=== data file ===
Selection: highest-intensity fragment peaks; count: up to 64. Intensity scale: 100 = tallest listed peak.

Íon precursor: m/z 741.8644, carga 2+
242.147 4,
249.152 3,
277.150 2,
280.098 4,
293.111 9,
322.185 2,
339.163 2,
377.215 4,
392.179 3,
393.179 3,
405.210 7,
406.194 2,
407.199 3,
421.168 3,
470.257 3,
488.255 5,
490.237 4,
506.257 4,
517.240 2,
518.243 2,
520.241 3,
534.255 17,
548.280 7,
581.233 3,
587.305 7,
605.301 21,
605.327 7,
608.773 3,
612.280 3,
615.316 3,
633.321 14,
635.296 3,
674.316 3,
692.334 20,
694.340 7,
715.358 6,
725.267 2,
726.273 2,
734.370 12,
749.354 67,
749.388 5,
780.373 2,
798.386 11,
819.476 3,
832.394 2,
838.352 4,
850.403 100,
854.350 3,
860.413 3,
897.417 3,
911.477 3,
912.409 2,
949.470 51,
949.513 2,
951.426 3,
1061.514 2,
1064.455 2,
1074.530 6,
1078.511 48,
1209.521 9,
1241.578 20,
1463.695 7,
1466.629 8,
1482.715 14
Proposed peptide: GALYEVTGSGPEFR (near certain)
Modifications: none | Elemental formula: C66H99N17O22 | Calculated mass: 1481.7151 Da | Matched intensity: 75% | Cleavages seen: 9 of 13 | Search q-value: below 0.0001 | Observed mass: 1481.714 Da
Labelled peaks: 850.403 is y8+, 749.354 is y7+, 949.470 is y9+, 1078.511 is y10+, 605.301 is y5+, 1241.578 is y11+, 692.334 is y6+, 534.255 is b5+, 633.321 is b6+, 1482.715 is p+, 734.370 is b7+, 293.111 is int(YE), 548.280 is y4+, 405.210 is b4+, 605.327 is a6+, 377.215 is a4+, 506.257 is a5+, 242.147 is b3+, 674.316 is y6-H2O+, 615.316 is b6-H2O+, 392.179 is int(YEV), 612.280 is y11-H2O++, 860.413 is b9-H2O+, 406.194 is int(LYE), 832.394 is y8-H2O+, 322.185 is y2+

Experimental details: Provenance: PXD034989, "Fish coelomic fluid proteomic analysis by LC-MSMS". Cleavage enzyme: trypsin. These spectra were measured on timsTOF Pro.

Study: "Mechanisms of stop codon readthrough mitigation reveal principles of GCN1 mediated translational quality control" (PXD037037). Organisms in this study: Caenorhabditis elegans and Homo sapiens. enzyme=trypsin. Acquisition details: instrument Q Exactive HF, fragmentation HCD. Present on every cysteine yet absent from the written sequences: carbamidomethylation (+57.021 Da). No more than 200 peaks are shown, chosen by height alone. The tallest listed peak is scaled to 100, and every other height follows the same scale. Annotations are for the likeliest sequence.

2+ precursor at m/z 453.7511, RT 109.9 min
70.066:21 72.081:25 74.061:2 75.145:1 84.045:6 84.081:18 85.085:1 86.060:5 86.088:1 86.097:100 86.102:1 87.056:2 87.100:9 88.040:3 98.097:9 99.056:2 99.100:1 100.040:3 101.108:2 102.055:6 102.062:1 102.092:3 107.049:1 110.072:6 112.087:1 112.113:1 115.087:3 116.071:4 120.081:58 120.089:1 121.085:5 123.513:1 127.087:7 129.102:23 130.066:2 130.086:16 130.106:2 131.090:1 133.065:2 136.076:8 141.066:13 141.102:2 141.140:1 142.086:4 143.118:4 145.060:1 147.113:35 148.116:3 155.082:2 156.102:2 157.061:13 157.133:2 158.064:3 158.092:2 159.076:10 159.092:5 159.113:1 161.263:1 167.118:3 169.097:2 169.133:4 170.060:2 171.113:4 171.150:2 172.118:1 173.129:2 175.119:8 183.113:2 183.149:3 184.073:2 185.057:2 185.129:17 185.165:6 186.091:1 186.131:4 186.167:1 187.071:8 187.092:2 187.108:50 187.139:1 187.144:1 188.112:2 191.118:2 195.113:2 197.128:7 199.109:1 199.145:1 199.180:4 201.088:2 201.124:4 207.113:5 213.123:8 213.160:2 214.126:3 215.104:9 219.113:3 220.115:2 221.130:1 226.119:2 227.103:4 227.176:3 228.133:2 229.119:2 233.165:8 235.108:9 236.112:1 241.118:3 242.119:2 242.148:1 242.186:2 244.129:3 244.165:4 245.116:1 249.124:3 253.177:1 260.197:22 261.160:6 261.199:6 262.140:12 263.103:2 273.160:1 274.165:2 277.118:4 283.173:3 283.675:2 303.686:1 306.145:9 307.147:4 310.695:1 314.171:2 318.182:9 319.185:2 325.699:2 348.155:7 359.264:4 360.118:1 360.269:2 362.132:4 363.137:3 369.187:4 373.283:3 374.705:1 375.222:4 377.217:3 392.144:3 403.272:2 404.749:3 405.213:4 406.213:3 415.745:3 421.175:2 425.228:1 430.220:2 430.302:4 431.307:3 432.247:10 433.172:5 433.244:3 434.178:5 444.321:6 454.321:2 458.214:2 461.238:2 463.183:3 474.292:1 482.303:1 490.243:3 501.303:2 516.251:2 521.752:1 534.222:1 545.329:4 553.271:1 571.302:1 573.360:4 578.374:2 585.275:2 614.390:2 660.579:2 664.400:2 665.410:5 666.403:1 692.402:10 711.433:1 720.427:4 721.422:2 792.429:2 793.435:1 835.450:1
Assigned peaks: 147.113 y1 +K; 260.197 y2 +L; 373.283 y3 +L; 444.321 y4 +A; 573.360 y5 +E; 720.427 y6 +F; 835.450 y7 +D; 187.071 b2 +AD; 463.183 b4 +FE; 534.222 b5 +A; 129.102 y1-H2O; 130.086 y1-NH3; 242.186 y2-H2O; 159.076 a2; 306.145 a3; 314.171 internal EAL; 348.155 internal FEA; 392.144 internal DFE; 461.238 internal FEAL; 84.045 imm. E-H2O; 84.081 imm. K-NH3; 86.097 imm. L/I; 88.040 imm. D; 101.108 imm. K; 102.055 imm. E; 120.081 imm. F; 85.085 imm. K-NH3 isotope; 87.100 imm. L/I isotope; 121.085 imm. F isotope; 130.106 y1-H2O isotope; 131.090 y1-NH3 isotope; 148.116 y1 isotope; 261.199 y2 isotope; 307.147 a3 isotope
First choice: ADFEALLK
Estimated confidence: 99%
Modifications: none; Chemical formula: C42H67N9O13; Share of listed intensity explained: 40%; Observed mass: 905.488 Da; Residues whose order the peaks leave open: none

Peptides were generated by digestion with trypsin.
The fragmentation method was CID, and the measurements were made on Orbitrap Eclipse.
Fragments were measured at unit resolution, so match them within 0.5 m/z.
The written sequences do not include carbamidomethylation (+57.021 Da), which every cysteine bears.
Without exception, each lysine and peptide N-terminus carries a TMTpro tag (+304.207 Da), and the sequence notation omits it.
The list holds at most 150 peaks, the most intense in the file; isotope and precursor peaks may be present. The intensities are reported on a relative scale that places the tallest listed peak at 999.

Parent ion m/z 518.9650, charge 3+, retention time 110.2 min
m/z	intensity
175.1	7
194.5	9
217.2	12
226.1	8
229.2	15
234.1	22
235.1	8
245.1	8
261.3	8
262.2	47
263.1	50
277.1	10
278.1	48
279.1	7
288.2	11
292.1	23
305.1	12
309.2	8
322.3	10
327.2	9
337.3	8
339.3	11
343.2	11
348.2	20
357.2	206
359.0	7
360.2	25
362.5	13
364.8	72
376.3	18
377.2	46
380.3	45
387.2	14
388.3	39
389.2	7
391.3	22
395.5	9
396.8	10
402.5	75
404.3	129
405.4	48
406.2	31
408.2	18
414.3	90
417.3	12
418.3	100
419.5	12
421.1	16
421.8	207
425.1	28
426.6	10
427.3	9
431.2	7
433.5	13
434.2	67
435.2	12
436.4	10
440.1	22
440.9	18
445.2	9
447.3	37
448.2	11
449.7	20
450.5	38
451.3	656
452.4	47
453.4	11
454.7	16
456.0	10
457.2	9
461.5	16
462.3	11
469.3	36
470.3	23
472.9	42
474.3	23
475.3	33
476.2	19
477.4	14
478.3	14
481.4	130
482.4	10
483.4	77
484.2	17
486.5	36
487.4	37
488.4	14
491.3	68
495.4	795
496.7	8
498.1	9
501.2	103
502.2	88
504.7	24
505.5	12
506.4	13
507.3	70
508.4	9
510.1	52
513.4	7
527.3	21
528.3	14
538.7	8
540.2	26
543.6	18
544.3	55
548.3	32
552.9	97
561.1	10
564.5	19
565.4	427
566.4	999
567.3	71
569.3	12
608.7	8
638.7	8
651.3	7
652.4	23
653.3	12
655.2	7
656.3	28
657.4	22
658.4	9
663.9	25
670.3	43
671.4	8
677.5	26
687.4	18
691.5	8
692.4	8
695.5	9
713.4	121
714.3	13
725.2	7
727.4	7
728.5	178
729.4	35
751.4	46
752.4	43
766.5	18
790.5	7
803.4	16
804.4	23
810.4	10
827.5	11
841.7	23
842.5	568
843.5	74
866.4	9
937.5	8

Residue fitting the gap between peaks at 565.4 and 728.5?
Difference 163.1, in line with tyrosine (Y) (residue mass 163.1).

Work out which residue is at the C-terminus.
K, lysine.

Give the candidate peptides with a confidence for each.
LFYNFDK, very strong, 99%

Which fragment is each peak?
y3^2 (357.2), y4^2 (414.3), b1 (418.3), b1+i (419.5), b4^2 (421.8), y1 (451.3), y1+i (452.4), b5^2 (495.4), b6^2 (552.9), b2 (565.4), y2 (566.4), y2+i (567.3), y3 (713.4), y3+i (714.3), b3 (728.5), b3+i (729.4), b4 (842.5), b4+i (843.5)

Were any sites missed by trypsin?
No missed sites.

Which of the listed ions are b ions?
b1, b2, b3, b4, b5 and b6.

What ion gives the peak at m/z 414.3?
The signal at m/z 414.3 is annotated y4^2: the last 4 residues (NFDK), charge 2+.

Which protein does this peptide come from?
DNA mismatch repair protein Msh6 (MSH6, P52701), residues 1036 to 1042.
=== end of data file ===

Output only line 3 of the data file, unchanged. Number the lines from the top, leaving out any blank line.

242.147 4,